Here is a pre-hit warm up with Roger Federer in action with his physical trainer of 20 years. In my opinion Roger is the most coordinated athlete in history. In the space of eight-and-a-half minutes you will see an example of the whole spectrum of coordination qualities.

Childhood is a time of accelerated cognitive development; particularly the sensorimotor cortex, which is a key factor for developing fundamental movement skills (FMS) and neuromuscular coordination. So, to ensure the biggest positive transfer of training we must ensure this work is prioritised early and continued throughout childhood into adolescence.

First it is important to define the components of effective motor skill proficiency.

FMS can be broken into three key areas:

  • Locomotion – running, hopping, skipping, jumping, landing
  • Stabilisation – bracing, balancing, anti-rotation/extension/flexion/lateral flexion
  • Manipulation – throwing, catching, grasping, striking, kicking

In addition to FMS, the athlete must also be able to produce, reduce and absorb force. These are expressed by the following movements:

  • Lower body squatting
  • Lower body hinging
  • Upper body pushing – vertically and horizontally
  • Upper body pulling – vertically and horizontally
  • All the above bilaterally and unilaterally

The combination of the two elements has been classed by Lloyd and Oliver as Athletic Motor Skill Competencies (AMSC). The exposure to and the development of these AMSCs prepares the athlete for more advanced training methodologies such as weightlifting, high intensity plyometrics and sport-specific speed and agility.

In addition to the physical components, perceptual-cognitive development should also be prioritised. This can be achieved by including elements of coordination within movement tasks, working on reactions, anticipation, visual scanning, pattern recognition and knowledge of situations. These elements are those suggested by Young and Farrow as integral components of agility. It is the combination of these elements with change of direction speed which underpin the movement demands of a tennis player.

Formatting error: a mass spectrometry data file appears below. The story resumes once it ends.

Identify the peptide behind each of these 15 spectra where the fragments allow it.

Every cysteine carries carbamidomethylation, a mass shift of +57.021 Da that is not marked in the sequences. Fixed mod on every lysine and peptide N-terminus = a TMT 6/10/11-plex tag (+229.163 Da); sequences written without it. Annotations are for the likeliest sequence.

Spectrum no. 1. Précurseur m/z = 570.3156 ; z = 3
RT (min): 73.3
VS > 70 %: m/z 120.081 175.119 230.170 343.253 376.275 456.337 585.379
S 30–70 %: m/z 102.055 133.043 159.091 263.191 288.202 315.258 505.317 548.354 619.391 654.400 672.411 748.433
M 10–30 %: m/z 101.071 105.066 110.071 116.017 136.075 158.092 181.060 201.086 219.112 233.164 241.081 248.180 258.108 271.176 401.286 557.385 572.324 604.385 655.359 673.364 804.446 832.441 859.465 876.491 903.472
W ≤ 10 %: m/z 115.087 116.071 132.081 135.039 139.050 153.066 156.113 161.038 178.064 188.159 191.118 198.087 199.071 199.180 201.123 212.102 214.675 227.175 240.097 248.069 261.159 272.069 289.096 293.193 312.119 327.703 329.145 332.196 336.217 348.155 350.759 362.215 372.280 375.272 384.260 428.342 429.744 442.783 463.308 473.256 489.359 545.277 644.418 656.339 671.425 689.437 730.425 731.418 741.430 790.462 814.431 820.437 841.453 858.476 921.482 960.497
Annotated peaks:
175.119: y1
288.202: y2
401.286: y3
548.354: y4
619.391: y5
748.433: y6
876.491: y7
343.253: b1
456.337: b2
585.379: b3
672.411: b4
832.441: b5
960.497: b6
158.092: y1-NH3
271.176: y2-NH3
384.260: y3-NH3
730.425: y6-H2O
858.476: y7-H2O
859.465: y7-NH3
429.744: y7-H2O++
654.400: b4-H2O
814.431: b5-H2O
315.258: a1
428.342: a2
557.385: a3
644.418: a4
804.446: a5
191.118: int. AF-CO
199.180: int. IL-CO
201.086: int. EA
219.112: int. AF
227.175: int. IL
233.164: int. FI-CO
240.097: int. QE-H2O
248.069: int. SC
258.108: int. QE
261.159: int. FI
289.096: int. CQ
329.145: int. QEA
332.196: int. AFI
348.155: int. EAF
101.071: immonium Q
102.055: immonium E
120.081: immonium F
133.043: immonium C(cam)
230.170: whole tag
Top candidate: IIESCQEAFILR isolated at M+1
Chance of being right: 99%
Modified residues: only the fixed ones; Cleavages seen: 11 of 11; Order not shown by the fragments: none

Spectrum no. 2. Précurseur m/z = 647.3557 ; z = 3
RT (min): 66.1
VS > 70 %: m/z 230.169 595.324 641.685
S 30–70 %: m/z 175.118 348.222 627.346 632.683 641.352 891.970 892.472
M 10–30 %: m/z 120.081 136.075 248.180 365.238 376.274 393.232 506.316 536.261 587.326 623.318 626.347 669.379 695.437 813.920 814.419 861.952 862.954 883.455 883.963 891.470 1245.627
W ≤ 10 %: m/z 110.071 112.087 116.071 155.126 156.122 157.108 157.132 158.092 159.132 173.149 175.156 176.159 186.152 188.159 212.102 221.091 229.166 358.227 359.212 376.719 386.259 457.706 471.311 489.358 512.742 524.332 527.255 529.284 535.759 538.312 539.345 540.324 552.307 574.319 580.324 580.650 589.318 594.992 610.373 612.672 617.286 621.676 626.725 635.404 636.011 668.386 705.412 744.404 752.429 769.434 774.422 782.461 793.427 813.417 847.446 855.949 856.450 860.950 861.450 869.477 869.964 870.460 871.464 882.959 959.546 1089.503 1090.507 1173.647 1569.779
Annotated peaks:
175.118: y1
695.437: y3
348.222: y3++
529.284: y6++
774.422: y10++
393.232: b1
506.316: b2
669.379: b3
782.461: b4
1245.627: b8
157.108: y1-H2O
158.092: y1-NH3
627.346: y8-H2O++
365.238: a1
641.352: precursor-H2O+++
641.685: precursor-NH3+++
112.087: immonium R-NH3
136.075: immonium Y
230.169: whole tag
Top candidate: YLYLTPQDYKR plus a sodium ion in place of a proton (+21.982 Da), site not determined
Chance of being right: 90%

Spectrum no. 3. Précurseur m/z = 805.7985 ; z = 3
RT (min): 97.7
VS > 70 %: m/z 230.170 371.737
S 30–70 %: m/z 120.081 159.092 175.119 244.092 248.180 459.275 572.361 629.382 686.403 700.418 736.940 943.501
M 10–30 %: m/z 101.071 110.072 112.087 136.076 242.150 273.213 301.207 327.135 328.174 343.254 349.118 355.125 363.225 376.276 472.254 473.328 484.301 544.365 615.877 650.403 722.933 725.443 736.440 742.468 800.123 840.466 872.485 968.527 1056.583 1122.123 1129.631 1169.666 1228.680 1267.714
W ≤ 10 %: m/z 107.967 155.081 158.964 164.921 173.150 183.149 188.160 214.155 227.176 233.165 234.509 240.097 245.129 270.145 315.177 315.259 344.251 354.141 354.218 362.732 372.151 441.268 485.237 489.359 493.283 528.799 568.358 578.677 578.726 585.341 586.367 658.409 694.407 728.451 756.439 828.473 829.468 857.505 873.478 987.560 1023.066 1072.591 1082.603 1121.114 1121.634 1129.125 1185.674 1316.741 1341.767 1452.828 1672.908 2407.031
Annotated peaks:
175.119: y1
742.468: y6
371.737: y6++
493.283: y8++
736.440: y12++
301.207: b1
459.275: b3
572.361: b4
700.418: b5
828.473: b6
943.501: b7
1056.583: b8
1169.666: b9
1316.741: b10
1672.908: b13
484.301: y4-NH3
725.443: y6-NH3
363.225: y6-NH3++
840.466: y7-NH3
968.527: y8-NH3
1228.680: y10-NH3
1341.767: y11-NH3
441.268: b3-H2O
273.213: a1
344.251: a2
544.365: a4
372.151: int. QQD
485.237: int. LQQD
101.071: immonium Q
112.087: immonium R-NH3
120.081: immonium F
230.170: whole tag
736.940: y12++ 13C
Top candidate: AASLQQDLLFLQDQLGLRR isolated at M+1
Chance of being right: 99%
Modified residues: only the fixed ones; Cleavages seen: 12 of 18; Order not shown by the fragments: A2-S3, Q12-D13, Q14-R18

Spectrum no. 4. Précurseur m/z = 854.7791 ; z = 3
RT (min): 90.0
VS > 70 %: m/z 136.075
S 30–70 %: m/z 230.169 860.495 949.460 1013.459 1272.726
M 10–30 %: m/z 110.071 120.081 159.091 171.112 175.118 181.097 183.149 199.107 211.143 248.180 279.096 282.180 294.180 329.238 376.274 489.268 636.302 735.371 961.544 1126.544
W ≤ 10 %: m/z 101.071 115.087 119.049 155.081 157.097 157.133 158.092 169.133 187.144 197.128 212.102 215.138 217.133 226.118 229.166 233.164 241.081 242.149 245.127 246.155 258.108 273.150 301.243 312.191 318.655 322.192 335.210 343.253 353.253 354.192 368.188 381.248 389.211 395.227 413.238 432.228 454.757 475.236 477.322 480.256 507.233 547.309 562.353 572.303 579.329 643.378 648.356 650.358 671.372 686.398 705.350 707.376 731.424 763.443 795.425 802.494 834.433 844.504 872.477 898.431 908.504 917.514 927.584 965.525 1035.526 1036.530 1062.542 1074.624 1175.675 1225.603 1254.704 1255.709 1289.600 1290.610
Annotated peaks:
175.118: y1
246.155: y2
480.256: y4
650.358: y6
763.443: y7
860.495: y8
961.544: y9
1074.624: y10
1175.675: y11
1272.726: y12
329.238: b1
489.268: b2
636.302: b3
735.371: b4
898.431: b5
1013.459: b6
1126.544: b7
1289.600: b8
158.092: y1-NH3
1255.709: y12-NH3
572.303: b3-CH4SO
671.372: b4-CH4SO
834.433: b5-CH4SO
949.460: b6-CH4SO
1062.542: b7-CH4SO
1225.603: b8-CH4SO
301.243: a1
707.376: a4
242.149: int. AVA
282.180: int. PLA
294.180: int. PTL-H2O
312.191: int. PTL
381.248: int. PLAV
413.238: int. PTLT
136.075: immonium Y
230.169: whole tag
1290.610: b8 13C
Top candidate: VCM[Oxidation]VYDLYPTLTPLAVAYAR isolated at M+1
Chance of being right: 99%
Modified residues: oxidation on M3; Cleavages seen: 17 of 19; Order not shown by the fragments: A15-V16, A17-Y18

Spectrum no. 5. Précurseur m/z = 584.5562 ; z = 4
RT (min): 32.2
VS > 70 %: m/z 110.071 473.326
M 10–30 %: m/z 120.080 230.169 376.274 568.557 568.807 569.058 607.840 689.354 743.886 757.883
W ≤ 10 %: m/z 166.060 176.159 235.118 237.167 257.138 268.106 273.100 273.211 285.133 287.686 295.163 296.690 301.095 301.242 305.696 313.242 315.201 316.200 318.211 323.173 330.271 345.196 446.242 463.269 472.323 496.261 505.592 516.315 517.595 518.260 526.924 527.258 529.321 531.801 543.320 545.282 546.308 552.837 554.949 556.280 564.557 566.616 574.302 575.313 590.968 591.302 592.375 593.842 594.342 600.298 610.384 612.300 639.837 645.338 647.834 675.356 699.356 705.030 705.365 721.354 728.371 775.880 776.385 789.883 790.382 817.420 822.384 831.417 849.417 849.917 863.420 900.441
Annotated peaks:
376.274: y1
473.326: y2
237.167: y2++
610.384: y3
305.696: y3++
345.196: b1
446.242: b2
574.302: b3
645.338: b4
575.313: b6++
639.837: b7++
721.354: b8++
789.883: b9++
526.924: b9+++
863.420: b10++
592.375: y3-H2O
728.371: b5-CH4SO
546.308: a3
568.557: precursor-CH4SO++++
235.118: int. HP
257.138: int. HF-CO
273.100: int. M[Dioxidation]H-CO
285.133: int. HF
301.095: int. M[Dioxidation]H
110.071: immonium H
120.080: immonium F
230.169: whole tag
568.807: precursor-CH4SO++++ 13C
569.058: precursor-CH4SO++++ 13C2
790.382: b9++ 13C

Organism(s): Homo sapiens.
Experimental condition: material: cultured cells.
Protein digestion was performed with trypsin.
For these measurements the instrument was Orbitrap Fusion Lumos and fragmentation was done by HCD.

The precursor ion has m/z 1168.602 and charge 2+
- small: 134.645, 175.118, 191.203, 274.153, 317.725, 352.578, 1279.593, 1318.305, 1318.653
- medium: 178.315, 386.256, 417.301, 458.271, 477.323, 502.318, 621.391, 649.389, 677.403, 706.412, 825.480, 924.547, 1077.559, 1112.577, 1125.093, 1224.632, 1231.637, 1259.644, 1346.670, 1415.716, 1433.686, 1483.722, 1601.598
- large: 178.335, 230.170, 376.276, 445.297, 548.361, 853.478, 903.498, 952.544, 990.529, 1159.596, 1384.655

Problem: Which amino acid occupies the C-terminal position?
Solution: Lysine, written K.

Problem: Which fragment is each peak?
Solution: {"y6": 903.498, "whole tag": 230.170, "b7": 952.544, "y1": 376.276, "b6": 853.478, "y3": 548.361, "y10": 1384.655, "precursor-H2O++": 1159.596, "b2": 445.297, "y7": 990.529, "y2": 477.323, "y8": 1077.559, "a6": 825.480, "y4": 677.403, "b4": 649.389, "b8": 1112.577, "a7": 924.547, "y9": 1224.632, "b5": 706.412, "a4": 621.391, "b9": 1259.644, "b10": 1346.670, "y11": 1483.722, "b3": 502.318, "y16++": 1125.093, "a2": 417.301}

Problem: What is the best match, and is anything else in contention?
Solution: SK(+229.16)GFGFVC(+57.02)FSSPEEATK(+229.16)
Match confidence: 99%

In conclusion, to create effective motor skill proficiency with the integration of coordination training, there are there five key components:

  • Cognitive processing – the task must force the athlete to think via solving ‘movement puzzles’.
  • Execution of the correct fundamental patterns – know your coaching points. What does good look like?
  • Expressing muscular force – the sport of tennis, even from a young age, demands effective force production, reduction and absorption.
  • Enriching learning environment to maximise motor skill proficiency – make it fun.
  • Systematic – via context specific planning and delivery, you have the potential to overcome genetic limitations and increase the ceiling of expected motor skill development.

By following these guidelines, movement skill development can be specific to the individual, which can include progressions and regressions. This also allows athletes to revisit key FMS and coordination skills during growth and adolescent awkwardness. This holistic approach to development produces more robust and adaptable athletes, which may, in turn, lead to reduction of injury risk and overuse injuries, while at the same time having a positive impact on performance.

Our job is to extensively master the basics, in order to create the most effective and efficient athlete, who is able to adapt, regardless of the situation or environment.

Here are some examples of putting these guidelines into effect: